Thursday, April 4, 2019

Harmony or Cacophony?

When I was studying music in college, I was required to learn how to play several different types of musical instruments--percussion, strings, woodwinds, brass. Even within each class of instruments, I found much variation in size, shape, sound, tone, and pitch. The tones of brass instruments stand out and may even blare; the flute trills, as does the tiny piccolo an octave higher; and the mellow strings serenade. Some are solo instruments, and some are not. Yet, each is essential in an orchestra to make beautiful harmonies.

Corrie ten Boom used to tell the story of the famous conductor, Sir Michael Costa, who was leading a rehearsal with hundreds of instruments and voices. The choir sang at full voice, accompanied by the pipe organ, the roll of drums, and the blare of horns. In the midst of all the din, the man who played the piccolo far up in a corner said to himself, “It doesn’t matter what I do,” and he stopped playing.

Suddenly, the great conductor flung up his hands and brought the rehearsal to a complete standstill. “Where is the piccolo?” he cried.

The piccolo, though the tiniest of instruments, was missed. The same is true in the Church. Though we are all created by God, we too each have unique abilities, talents, and interests. God's "orchestra" needs each one of us in order to play the beautiful harmonies that attract people to Himself. If you are not there, you are missed.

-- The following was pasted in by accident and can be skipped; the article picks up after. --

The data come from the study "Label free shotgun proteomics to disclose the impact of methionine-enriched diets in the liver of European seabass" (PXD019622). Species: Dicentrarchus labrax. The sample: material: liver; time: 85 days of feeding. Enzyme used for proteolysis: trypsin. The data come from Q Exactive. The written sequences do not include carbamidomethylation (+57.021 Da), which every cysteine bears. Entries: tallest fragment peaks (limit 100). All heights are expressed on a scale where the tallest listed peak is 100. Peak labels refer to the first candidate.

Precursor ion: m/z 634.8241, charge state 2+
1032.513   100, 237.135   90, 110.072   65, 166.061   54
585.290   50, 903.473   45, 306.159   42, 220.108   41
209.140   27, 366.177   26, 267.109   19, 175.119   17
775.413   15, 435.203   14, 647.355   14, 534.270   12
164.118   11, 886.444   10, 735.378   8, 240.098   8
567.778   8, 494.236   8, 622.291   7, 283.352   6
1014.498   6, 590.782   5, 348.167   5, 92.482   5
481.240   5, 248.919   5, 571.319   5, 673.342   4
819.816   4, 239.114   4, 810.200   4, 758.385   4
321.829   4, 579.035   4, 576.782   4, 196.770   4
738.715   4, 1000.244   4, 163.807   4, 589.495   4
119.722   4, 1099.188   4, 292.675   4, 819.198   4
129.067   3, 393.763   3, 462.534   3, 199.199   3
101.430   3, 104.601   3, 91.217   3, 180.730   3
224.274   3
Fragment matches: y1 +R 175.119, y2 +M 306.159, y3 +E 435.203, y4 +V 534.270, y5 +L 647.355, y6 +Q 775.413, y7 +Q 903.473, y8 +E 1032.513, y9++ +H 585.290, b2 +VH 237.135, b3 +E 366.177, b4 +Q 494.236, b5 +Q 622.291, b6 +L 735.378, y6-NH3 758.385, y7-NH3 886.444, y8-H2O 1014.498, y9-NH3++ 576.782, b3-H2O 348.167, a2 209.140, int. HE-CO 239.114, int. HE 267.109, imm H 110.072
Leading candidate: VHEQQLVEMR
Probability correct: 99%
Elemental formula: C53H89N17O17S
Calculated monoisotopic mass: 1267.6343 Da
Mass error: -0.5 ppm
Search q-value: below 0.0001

Have  you ever listened to an orchestra tune up? That sound is cacophony, but it is necessary to tune up to the same pitch, concert A. A lady in one of the churches we pastored loved to play her guitar and lead worship. She "tuned to herself," she said. That was okay as long as she was the only one playing, but when we tried to form a worship team, we had cacophony.

As Christians, we must allow the Holy Spirit to tune our "instruments" to His will for our lives in order to be in harmony with God's purpose and plan. We must learn to harmonize together, play the same piece of music, and follow the Conductor. Some instruments take the lead and are in the spotlight while others harmonize--all at the will of the Conductor. When we all blend together, exquisite music results.

God has given the Church gifts of pastors, teachers, leaders, and others who work alongside to "make harmony" in the church community. People who are not in harmony with the leaders do not make beautiful music to the Lord and do not provide a good witness to the world around us.

In an orchestra, not all instruments play all the time. Some play to provide variety, to enhance the melody, or to make a different sound. It is important that all respond on cue to the conductor.

Likewise, in the Church we need to be alert to the needs and quick to respond to the prompting of the Holy Spirit to pray or minister, to listen and obey. When all the instruments yield to the commands of our Conductor, the result will be a beautiful, harmonious expression of praise to the Lord.

Let's offer ourselves as instruments of righteousness to the Lord.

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